After President Obama’s speech at the University of Buffalo yesterday, there was a firestorm of commentary. The Chronicle notes the mixed reviews of the proposals and public college endorsements. The President touted a new ratings system that would be tied to aid and therefore, the net cost of attending an institution. That ratings system was discussed in the New York Times and was also mentioned on the Roosevelt Institute Blog.
Reform in the cost/aid ratio is a long overdue. Higher education is nearly unattainable for most without some kind of loan package. Access and net cost for higher education is related and the discussion is how to make that more fair. Perhaps some of our elite institutions are hiding their value behind ultra selectivity. Moreover, internal grade inflation problems have not gone undetected in some of these elite universities. Princeton had to deal with those charges head-on.
I am a supporter of fair competition. Obviously an institution like the University of Chicago that charges its students in excess of $60,000 a year in total cost is unfair if it is to compete with Pennsylvania Highlands Community College. Rather, the measure of competition will be based on “value” tied to “performance” measured by a “rating system.” Put a different way: “Quantification goes hand-in-hand with competition: once we’ve assigned everyone a number, why not force them to fight over scarce resources? That’ll clearly improve everyone’s performance!”
The idea is to create more transparency for consumer choice and to tilt subsidies to higher performing schools. This sounds reasonable in theory. However, we won’t know what any of this will look like until a rating system is devised. That’s where things can get really sticky, really fast. For example, such a system may have unintended consequences for the community college system which is currently the most affordable source of higher education.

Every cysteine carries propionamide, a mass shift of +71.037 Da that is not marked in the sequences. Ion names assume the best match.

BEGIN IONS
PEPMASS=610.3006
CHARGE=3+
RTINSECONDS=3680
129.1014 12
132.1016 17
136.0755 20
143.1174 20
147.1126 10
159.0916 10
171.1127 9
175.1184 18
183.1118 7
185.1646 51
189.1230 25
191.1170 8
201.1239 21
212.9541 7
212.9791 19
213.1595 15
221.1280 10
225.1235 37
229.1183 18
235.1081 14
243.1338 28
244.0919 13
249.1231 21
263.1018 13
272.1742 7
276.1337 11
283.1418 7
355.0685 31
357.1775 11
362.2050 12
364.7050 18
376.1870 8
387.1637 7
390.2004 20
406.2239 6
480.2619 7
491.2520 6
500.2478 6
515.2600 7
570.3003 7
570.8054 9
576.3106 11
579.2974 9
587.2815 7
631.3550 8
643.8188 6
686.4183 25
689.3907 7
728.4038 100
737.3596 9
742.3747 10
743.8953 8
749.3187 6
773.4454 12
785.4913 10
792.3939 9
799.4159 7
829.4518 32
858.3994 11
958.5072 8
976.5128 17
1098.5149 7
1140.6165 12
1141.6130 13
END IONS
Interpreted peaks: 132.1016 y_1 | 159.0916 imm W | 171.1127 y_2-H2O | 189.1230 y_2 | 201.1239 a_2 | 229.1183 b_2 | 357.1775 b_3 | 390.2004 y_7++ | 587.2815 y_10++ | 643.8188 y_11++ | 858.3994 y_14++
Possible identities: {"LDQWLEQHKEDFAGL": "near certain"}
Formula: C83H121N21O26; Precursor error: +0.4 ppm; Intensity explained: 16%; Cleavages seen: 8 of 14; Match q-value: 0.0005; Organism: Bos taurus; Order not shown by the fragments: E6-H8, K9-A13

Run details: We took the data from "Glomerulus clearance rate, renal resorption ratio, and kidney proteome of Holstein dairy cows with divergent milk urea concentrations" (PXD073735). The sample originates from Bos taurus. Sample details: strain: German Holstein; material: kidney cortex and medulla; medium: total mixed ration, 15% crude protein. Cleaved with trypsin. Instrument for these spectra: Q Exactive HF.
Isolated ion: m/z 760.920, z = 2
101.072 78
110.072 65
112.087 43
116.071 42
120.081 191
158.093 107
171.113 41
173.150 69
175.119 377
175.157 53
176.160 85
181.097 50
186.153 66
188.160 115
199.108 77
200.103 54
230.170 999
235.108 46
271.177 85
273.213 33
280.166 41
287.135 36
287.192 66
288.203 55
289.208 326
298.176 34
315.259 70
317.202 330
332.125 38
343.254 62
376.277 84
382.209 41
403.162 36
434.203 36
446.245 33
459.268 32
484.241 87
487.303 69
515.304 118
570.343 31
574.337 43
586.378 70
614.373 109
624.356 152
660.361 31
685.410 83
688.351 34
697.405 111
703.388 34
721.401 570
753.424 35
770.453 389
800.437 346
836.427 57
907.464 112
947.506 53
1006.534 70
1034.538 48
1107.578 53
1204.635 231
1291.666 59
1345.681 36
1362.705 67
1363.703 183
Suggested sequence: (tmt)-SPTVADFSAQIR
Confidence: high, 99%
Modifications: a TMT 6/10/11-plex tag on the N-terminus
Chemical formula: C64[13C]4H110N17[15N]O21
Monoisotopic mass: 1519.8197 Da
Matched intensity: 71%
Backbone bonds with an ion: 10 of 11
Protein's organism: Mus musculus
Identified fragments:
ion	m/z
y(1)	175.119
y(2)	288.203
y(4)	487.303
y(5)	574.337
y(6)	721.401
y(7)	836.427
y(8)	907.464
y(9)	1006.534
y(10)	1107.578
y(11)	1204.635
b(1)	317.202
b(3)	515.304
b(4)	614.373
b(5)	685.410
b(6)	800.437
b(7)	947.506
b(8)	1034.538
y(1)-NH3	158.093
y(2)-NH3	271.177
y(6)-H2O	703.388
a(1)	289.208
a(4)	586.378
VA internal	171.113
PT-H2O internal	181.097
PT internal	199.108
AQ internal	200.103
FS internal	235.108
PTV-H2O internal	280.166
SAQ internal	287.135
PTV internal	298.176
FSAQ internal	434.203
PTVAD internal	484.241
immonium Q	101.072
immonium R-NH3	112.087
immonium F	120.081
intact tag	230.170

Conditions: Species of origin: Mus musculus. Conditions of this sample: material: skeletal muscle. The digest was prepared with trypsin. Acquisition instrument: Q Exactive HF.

The plan is not unlike the Spellings Plan which was highly criticized by accreditation bodies and universities alike. Obama’s plan includes better transitions from secondary to post-secondary schools, consumer transparency, and value based on performance-based outcomes. But the Obama plan also includes incentives for institutions to enroll lower-income students which the Spellings Plan did not.
Skeptics of the Spellings Plan were concerned that the principles behind No Child Left Behind would be applied to higher education. The Obama plan re-introduces those principles of ratings, value-added, return on investment, and performance. There is cause to be concerned at how these metrics will look and how they will impact college choice. These are symptomatic issues.
The deeper philosophical issue is this: When we say “value” in education, what do we mean? North Carolina governor Pat McCrory infamously said that aid would be given to state institutions “not based upon how many butts in seats but how many of those butts can get jobs.” The value of education in this language is clear – higher education is about jobs. Learning is in the service of the economy. If higher education is not creating an able workforce, then why would we have it?